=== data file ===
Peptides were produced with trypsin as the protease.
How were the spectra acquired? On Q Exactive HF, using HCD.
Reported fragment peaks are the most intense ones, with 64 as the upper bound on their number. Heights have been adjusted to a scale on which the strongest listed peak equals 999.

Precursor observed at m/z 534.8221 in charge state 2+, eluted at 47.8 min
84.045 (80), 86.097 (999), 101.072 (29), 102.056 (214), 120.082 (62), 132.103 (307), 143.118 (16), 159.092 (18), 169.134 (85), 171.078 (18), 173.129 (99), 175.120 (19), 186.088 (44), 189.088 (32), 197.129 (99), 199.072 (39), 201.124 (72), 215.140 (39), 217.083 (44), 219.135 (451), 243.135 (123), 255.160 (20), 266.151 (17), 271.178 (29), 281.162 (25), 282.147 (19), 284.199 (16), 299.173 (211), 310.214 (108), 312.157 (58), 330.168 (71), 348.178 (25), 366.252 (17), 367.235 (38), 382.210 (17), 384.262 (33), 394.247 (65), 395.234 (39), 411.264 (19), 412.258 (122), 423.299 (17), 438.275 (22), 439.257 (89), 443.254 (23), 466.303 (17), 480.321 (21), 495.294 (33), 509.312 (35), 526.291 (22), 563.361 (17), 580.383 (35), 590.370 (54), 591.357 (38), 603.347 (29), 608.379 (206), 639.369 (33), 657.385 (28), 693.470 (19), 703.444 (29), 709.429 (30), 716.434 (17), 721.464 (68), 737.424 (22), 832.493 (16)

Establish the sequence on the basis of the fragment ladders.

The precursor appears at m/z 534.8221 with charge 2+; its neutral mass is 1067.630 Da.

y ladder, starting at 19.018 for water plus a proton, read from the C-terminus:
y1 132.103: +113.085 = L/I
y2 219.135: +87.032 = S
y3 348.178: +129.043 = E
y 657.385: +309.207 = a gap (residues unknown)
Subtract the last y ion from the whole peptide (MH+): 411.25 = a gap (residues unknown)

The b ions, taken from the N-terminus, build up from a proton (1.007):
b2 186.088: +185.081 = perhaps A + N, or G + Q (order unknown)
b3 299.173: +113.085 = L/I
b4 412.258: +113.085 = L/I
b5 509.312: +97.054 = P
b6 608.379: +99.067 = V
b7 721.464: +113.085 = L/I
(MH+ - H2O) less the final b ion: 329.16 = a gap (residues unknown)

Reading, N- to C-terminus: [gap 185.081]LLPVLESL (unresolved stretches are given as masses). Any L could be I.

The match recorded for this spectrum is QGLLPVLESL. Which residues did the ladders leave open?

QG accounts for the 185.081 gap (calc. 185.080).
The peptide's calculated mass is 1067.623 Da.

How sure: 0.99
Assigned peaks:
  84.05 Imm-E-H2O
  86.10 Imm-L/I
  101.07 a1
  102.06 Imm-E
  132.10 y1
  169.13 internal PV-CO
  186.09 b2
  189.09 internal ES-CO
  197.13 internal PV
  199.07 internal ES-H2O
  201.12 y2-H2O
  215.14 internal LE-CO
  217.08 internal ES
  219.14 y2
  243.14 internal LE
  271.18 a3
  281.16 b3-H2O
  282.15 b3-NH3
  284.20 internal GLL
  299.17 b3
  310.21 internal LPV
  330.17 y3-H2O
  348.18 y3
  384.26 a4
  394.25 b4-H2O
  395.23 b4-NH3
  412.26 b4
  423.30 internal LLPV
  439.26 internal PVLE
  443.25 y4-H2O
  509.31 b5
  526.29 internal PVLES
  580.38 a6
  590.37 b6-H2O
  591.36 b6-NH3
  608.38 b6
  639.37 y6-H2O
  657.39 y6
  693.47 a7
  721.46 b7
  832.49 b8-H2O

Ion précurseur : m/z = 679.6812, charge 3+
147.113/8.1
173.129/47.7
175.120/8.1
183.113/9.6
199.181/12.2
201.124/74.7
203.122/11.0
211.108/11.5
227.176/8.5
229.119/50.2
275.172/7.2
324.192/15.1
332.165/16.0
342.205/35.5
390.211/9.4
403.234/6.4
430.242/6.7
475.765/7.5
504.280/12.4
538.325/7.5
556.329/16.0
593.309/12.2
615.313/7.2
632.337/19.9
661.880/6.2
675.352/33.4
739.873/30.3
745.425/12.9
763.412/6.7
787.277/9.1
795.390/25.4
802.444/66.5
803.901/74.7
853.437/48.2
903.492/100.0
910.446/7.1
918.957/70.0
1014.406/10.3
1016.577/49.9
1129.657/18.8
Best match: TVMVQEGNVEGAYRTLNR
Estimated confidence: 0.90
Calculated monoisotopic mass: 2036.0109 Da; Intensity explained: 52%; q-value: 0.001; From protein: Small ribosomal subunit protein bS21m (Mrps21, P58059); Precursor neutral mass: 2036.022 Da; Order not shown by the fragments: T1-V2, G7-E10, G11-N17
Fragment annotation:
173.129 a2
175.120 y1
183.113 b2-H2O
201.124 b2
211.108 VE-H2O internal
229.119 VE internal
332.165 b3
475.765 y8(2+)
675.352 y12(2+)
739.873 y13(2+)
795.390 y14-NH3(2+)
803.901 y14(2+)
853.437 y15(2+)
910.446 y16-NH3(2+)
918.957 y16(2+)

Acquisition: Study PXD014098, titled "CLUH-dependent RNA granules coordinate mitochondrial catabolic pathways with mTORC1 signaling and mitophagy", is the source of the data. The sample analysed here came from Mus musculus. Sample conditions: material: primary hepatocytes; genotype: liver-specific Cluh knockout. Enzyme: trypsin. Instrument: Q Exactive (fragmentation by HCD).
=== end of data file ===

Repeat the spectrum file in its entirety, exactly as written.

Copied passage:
Peptides were produced with trypsin as the protease.
How were the spectra acquired? On Q Exactive HF, using HCD.
Reported fragment peaks are the most intense ones, with 64 as the upper bound on their number. Heights have been adjusted to a scale on which the strongest listed peak equals 999.

Precursor observed at m/z 534.8221 in charge state 2+, eluted at 47.8 min
84.045 (80), 86.097 (999), 101.072 (29), 102.056 (214), 120.082 (62), 132.103 (307), 143.118 (16), 159.092 (18), 169.134 (85), 171.078 (18), 173.129 (99), 175.120 (19), 186.088 (44), 189.088 (32), 197.129 (99), 199.072 (39), 201.124 (72), 215.140 (39), 217.083 (44), 219.135 (451), 243.135 (123), 255.160 (20), 266.151 (17), 271.178 (29), 281.162 (25), 282.147 (19), 284.199 (16), 299.173 (211), 310.214 (108), 312.157 (58), 330.168 (71), 348.178 (25), 366.252 (17), 367.235 (38), 382.210 (17), 384.262 (33), 394.247 (65), 395.234 (39), 411.264 (19), 412.258 (122), 423.299 (17), 438.275 (22), 439.257 (89), 443.254 (23), 466.303 (17), 480.321 (21), 495.294 (33), 509.312 (35), 526.291 (22), 563.361 (17), 580.383 (35), 590.370 (54), 591.357 (38), 603.347 (29), 608.379 (206), 639.369 (33), 657.385 (28), 693.470 (19), 703.444 (29), 709.429 (30), 716.434 (17), 721.464 (68), 737.424 (22), 832.493 (16)

Establish the sequence on the basis of the fragment ladders.

The precursor appears at m/z 534.8221 with charge 2+; its neutral mass is 1067.630 Da.

y ladder, starting at 19.018 for water plus a proton, read from the C-terminus:
y1 132.103: +113.085 = L/I
y2 219.135: +87.032 = S
y3 348.178: +129.043 = E
y 657.385: +309.207 = a gap (residues unknown)
Subtract the last y ion from the whole peptide (MH+): 411.25 = a gap (residues unknown)

The b ions, taken from the N-terminus, build up from a proton (1.007):
b2 186.088: +185.081 = perhaps A + N, or G + Q (order unknown)
b3 299.173: +113.085 = L/I
b4 412.258: +113.085 = L/I
b5 509.312: +97.054 = P
b6 608.379: +99.067 = V
b7 721.464: +113.085 = L/I
(MH+ - H2O) less the final b ion: 329.16 = a gap (residues unknown)

Reading, N- to C-terminus: [gap 185.081]LLPVLESL (unresolved stretches are given as masses). Any L could be I.

The match recorded for this spectrum is QGLLPVLESL. Which residues did the ladders leave open?

QG accounts for the 185.081 gap (calc. 185.080).
The peptide's calculated mass is 1067.623 Da.

How sure: 0.99
Assigned peaks:
  84.05 Imm-E-H2O
  86.10 Imm-L/I
  101.07 a1
  102.06 Imm-E
  132.10 y1
  169.13 internal PV-CO
  186.09 b2
  189.09 internal ES-CO
  197.13 internal PV
  199.07 internal ES-H2O
  201.12 y2-H2O
  215.14 internal LE-CO
  217.08 internal ES
  219.14 y2
  243.14 internal LE
  271.18 a3
  281.16 b3-H2O
  282.15 b3-NH3
  284.20 internal GLL
  299.17 b3
  310.21 internal LPV
  330.17 y3-H2O
  348.18 y3
  384.26 a4
  394.25 b4-H2O
  395.23 b4-NH3
  412.26 b4
  423.30 internal LLPV
  439.26 internal PVLE
  443.25 y4-H2O
  509.31 b5
  526.29 internal PVLES
  580.38 a6
  590.37 b6-H2O
  591.36 b6-NH3
  608.38 b6
  639.37 y6-H2O
  657.39 y6
  693.47 a7
  721.46 b7
  832.49 b8-H2O

Ion précurseur : m/z = 679.6812, charge 3+
147.113/8.1
173.129/47.7
175.120/8.1
183.113/9.6
199.181/12.2
201.124/74.7
203.122/11.0
211.108/11.5
227.176/8.5
229.119/50.2
275.172/7.2
324.192/15.1
332.165/16.0
342.205/35.5
390.211/9.4
403.234/6.4
430.242/6.7
475.765/7.5
504.280/12.4
538.325/7.5
556.329/16.0
593.309/12.2
615.313/7.2
632.337/19.9
661.880/6.2
675.352/33.4
739.873/30.3
745.425/12.9
763.412/6.7
787.277/9.1
795.390/25.4
802.444/66.5
803.901/74.7
853.437/48.2
903.492/100.0
910.446/7.1
918.957/70.0
1014.406/10.3
1016.577/49.9
1129.657/18.8
Best match: TVMVQEGNVEGAYRTLNR
Estimated confidence: 0.90
Calculated monoisotopic mass: 2036.0109 Da; Intensity explained: 52%; q-value: 0.001; From protein: Small ribosomal subunit protein bS21m (Mrps21, P58059); Precursor neutral mass: 2036.022 Da; Order not shown by the fragments: T1-V2, G7-E10, G11-N17
Fragment annotation:
173.129 a2
175.120 y1
183.113 b2-H2O
201.124 b2
211.108 VE-H2O internal
229.119 VE internal
332.165 b3
475.765 y8(2+)
675.352 y12(2+)
739.873 y13(2+)
795.390 y14-NH3(2+)
803.901 y14(2+)
853.437 y15(2+)
910.446 y16-NH3(2+)
918.957 y16(2+)

Acquisition: Study PXD014098, titled "CLUH-dependent RNA granules coordinate mitochondrial catabolic pathways with mTORC1 signaling and mitophagy", is the source of the data. The sample analysed here came from Mus musculus. Sample conditions: material: primary hepatocytes; genotype: liver-specific Cluh knockout. Enzyme: trypsin. Instrument: Q Exactive (fragmentation by HCD).